It is also a time of year when the veil between this world and the next is at its thinnest – an appropriate time to invite the souls of the dead to come back for a visit. Candles kept in the window guide the souls back home and a place is set at the table for them.

Continue reading

One of My Favorite Irish Stories: “The Pious Man”

Next week being a major Celtic spiritual day [sorry, you will have to wait for next week’s post to find out what it is], I wanted to lead up to it with one of my favorite Irish stories. Please pardon the colloquialisms; you must imagine it being spoken with an Irish brogue:

There was a man there long ago, and he had a great name for himself as being very holy.

He was the first up to the chapel on Sunday, and there was never a mission he wasn’t at, praying all around him. And he was being held up as a good example to the sinners as a very holy man that never missed his duty.

Well, he said to himself, it would be a good thing for him to count all the times he was at Mass, so he got a big timber box and he made a hole in the cover of it, and he locked the box so that no one could interfere with it in any way, and he hid the key where no one could possibly find it.

Continue reading

6

A Lesson from “A Course in Miracles” — How to Undo Fear

This is a guest post from reader Ellinor Halle of Norway – excellent advice to live by.

Have you heard of book called ”A Course in Miracles?” It’s a great book which can change your life.

I have been practicing “A Course in Miracles” for many years and it has really helped me to go past the fear that prevents us from being ourselves no matter who we are with.

The Course works with the God-given energy that is inside us all, called the Holy Spirit in the book.

When you follow the workbook each day, it helps you to connect to that energy inside us. Then the voice of fear that belongs to the nightmare of childhood (our thoughts that are babbling away, or our ”ego” according to the book) becomes more and more quiet.

Continue reading

What is Civilization?

Just what is “civilization?”

I asked myself that question after writing last week’s post about Christopher Columbus not being the first to discover the New World. And his still being celebrated for paving the way for Europeans to bring “civilization” to the west.

Will Durant spent 50 years writing “The Story of Civilization” and says that civilization is marked by four elements:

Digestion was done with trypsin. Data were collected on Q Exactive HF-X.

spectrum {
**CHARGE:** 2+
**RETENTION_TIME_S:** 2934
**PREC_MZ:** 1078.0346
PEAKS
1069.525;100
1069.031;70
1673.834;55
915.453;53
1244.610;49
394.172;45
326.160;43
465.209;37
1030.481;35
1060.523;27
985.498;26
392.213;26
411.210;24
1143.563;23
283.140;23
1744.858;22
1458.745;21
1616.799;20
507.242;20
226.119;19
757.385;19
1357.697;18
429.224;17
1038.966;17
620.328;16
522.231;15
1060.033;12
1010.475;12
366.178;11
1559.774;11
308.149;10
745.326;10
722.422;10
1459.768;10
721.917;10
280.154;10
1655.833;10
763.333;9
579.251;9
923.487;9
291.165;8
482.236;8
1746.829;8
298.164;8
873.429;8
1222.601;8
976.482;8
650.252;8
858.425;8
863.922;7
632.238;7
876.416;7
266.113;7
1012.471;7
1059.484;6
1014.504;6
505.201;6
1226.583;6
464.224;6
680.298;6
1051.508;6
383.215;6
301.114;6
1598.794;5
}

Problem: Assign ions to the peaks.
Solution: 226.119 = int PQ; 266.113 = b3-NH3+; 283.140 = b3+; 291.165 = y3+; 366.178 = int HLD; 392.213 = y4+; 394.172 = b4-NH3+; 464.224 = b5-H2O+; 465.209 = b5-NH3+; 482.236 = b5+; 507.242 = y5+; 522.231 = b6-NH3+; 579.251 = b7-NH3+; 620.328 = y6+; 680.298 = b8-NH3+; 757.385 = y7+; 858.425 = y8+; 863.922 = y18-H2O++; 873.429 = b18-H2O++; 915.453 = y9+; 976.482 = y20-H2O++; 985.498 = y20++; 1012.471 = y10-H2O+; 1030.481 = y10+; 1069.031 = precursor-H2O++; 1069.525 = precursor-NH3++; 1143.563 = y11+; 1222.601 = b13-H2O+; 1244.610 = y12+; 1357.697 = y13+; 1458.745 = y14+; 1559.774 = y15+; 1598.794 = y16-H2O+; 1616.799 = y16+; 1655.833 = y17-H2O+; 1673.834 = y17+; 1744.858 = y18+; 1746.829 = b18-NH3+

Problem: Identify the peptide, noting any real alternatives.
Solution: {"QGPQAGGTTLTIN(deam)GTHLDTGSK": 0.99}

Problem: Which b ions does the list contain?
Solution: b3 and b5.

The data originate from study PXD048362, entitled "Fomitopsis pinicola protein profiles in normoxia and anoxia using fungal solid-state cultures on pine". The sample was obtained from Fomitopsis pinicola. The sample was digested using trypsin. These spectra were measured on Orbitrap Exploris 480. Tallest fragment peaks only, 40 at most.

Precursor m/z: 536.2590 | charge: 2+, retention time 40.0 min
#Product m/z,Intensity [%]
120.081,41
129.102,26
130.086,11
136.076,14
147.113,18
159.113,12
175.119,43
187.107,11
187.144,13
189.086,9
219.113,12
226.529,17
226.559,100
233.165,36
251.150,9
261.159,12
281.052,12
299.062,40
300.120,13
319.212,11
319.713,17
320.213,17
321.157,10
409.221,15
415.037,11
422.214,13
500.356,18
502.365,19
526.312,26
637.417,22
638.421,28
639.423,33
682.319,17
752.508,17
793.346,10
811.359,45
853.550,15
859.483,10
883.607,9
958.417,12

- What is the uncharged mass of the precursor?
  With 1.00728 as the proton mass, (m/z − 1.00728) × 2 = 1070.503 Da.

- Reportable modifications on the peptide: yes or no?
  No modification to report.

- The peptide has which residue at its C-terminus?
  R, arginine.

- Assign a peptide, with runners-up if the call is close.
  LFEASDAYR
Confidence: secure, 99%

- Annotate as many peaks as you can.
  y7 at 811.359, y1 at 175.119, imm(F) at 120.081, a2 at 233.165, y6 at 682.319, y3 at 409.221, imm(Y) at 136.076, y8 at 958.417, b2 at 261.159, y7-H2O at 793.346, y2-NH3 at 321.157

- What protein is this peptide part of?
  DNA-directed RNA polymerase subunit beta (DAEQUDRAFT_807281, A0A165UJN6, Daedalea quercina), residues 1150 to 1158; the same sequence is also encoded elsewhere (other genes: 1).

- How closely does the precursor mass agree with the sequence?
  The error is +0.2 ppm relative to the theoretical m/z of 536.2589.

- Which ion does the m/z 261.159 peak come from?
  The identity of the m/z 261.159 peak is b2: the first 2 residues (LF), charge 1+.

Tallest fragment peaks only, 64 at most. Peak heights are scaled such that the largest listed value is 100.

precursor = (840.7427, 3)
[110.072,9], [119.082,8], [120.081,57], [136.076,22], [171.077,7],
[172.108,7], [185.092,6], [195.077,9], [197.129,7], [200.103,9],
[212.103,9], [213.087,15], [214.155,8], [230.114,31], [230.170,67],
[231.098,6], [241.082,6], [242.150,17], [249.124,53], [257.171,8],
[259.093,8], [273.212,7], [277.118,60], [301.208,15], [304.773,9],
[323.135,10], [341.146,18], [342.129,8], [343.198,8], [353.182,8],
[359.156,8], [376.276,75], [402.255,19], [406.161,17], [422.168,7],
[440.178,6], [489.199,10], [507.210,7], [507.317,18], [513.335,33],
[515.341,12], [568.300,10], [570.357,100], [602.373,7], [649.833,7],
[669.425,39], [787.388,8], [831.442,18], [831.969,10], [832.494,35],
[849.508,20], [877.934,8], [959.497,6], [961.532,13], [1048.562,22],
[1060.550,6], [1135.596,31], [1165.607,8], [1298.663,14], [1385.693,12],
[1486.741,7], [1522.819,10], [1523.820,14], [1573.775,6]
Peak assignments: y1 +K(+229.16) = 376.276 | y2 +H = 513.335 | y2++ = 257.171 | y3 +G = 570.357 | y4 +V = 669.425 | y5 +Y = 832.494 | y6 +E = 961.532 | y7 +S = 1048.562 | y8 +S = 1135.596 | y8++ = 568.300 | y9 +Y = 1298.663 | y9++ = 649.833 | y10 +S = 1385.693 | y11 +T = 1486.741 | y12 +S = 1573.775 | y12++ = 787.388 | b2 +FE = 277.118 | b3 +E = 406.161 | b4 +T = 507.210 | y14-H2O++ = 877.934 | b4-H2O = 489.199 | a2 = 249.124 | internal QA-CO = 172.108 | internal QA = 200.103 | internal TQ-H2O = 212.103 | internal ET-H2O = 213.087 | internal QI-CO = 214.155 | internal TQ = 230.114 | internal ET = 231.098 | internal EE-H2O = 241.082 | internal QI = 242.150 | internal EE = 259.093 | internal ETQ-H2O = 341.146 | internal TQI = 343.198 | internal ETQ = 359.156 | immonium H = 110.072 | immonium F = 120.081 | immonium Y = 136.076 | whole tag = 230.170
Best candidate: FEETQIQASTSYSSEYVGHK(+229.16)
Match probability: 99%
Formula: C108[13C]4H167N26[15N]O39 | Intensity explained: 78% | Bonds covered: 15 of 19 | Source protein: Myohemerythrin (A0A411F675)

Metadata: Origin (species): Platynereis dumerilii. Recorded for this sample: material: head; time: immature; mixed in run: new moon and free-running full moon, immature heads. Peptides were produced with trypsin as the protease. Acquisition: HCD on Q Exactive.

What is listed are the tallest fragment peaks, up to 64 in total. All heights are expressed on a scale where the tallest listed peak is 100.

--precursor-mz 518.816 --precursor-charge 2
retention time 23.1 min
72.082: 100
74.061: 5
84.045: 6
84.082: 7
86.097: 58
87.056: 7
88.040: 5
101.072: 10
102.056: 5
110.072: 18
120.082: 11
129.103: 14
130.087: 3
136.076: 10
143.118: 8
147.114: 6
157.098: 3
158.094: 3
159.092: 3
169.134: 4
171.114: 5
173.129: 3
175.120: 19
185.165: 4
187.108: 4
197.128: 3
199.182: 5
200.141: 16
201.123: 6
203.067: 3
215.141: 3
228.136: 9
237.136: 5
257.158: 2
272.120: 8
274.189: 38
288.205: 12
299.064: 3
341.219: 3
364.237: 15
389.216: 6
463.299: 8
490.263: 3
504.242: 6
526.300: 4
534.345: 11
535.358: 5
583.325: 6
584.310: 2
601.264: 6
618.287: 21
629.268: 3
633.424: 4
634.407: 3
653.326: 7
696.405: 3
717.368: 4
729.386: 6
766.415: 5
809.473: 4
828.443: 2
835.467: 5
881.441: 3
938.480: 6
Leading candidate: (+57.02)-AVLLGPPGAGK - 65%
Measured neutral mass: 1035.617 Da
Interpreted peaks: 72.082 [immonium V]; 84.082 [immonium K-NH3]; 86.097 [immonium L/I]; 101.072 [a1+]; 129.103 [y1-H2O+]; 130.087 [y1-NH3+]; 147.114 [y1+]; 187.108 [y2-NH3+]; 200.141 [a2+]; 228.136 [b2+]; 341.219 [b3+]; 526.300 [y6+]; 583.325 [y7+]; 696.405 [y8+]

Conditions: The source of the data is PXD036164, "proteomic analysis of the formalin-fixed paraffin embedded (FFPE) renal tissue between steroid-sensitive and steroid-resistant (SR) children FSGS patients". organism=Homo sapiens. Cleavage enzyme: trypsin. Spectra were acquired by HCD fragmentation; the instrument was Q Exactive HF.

economic provision

political organization

moral traditions

pursuit of knowledge and the arts

The Native American societies of North America lived by the above principles for centuries before the arrival of Columbus.

Here’s my definition of civilization:

Continue reading

6

The Myth of Christopher Columbus: First Illegal Alien

Imagine a foreign-speaking stranger, by the name of Christopher Columbus, walked into your house one day, claimed it was now his and threw you out, or even enslaved or killed you and your family.

Would you celebrate him with a national holiday?

Neither would I.

Yet the United States and other countries in the West continue to celebrate Christopher Columbus as having discovered the “New World” even though there was a perfectly marvelous civilization already living here.

[Columbus Day in 2012 is Monday, October 8 – a Federal holiday.]

My Lakota dad Wallace Black Elk called Columbus “the first illegal alien.”

Continue reading

5

A Native American Teaching on The Gift of Food

“In our culture, whenever we receive a gift of food – whether someone buys us groceries or makes us breakfast or takes us out to dinner – we say that it extends our life. And as we accept that food, we breathe a word of prayer so that the dividends of that gift might be multiplied into the life of the person who gave it.” Bear Heart in The Wind Is My Mother

CEREMONIAL GIFT OF FOOD

Viewing food as a gift is one reason that most Native American ceremonies I have attended include a pot-luck afterwards: we are practicing the gift of life extension by feeding one another.

But before the people eat, a “spirit plate” is prepared and offered to either the Ceremonial Fire or Mother Earth. This represents a thank you for all that we have received and a prayer for the continuation of life and that all the nations on earth have enough food and water always.

Many Native American ceremonies also include Spiritual food on the altar. In the Lakota tradition it may be water, corn, berries and meat that are placed on the altar during the ceremony.

They are placed there as a prayer that the Eagle Nation will come and take the essence of that food to the places in the world where there is not enough food or water. So the food on the altar is a prayer that all the Nations have enough to eat.

Continue reading

1

Celebrating the Equinox: 16 Tips for Living a Day of Balance

This Saturday, September 22 at 10:49 a.m. Eastern Time marks the beginning of Autumn in the Northern Hemisphere. It is a day of balance of the hours of light and dark.

From here, temperatures begin to fall and daylight hours get shorter than the nights. The word equinox comes from the latin words meaning “equal night.”

Since a balanced life is something we all strive for, yet can be hard to achieve, why not set the goal of having the best possible day of balance in the Equinox? Just one day to start with. One day at a time is often the easiest way to make any change.

Here are 16 tips to help you live a day of balance this Saturday:

Continue reading

1 8 9 10 11 12 14